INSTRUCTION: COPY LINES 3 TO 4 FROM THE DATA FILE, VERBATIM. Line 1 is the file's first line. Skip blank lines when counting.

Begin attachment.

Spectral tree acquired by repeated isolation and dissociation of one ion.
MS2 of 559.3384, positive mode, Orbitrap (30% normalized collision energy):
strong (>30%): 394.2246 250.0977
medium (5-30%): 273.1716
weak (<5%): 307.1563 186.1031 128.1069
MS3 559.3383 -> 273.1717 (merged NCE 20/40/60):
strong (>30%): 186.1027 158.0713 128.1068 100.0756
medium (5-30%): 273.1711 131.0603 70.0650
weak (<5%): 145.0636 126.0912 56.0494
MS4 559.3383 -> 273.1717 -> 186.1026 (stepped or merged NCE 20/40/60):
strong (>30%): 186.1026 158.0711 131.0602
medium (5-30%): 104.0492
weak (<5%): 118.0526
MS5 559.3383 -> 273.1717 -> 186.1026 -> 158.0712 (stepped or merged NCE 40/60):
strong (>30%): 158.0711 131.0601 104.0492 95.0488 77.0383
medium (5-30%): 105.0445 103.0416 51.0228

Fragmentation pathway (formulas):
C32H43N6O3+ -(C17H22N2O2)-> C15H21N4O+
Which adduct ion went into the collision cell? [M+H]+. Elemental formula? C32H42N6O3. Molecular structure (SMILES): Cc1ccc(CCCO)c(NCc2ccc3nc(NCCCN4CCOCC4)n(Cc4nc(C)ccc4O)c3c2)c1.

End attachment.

strong (>30%): 394.2246 250.0977
medium (5-30%): 273.1716